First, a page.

Saturday, November 30, 2013

Visiting Volcano National Park: Part III (also happy Thanksgiving!)

Finally, part three of my adventure to Volcanoes National Park three weeks ago. It's also coming out the day after Thanksgiving, and I'm certainly thankful that I live on this amazing island and get to see such amazing sights.

Anyway, after hiking back up out of Kīlauea Iki, we drove down Chain of Craters Road. This is a short (23 miles, 38 kilometer) road that starts near Kīlauea Caldera and descends nearly 3,700 feet (1.130 meters), passing by several craters before plunging steeply down a scarp and ending abruptly at sea level along Hawaiʻi's barren, wind-swept south-eastern coast where it was covered by lava flows. Here, a patchwork of recent lava flows (many less than five hundred years old, and nearly all less than a thousand) contrast sharply with struggling, stubby ground-cover, providing a very different look from the lush rainforests where the road begins.

Down where the road ends in a small turn-around and some park buildings, there's a small look-out point facing the vast expanse of the Pacific ocean. Down the coast a few hundred feet we saw this nice-looking sea-arch carved by wave action in the hard lava rock.

Sea-arch on the south-east coast of Hawaiʻi.
Passing beyond where the road is closed to vehicle traffic, we walked along it for perhaps half a mile before coming to where lava flows between 1986 and 1996 covered it. It used to reach to the town of Kalapana further up the coast and serve as a second entrance into the park, but not anymore since Kīlauea begin its current eruptive cycle in 1983.

Looking back along the road from whence we came.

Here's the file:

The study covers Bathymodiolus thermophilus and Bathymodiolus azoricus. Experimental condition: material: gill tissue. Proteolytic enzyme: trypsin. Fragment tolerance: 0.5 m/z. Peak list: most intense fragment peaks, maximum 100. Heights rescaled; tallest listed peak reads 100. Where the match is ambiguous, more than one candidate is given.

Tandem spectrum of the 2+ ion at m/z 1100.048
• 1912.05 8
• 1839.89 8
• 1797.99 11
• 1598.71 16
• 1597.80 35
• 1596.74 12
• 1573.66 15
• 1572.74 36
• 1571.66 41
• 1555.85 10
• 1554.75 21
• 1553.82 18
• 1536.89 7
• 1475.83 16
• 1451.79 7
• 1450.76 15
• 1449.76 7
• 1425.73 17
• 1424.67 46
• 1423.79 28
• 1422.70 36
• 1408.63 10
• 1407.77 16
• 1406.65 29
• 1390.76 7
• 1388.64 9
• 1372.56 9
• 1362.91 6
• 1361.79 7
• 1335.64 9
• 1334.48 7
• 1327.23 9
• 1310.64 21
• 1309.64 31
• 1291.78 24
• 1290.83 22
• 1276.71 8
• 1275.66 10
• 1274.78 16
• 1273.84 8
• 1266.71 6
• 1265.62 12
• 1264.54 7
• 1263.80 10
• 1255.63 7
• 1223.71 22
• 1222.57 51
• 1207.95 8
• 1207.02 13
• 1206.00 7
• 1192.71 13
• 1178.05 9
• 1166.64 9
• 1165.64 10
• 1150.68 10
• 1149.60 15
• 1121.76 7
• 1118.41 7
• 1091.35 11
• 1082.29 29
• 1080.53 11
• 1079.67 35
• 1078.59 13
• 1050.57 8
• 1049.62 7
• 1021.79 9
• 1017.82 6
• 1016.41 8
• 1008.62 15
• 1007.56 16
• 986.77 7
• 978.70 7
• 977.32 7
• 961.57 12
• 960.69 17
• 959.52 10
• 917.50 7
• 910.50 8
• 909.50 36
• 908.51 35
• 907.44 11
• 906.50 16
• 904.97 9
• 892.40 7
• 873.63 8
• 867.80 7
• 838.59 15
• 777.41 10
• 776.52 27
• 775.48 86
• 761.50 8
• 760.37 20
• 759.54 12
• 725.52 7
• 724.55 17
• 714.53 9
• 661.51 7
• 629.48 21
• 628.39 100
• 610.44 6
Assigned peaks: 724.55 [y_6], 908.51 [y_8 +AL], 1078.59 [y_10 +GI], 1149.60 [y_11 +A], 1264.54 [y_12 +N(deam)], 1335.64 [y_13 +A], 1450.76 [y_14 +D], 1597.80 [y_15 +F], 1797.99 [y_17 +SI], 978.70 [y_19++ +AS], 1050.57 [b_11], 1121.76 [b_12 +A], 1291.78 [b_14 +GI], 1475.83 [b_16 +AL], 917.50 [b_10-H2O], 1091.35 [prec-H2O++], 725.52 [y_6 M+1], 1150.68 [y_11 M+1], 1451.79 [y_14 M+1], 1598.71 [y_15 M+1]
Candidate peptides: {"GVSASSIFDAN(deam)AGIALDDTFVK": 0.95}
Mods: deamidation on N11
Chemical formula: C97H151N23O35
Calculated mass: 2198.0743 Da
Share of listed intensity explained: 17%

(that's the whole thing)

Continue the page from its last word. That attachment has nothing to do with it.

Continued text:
The sight of lava covering the road put me into a bit of a sober mood. It brought to mind Shelley's sonnet Ozymandias, and its theme of time and entropy's eventual triumph over man's accomplishments.


A weighty subject, to be sure, but it's very strange to see something as common and ubiquitous as an asphalt road covered in a lava flow. Most of the lava flows on the island are historical curiosities to me – although many of them are not that long ago, historically speaking, they're still from before I was born, and usually what you see is asphalt and other human structures on top of lava – not the reverse. The lack of context around the road makes it easy to imagine “this could be the road in front of my house covered in lava.” Although Hilo is in much less danger than most of the south and west coast of Hawaiʻi, it's always good to keep in mind the 1880 flow from Mauna Loa that came within a few miles of downtown Hilo – the Kaumana Caves that I've crawled around in came from that flow, and it came within a mile of where my current workplace is located.

Anyway, enough seriousness. Chain of Craters Road was actually first covered by lava in 1969. It was re-opened in 1979 before being closed again in 1986, but I imagine the sign I found below is from that time period:

You don't say...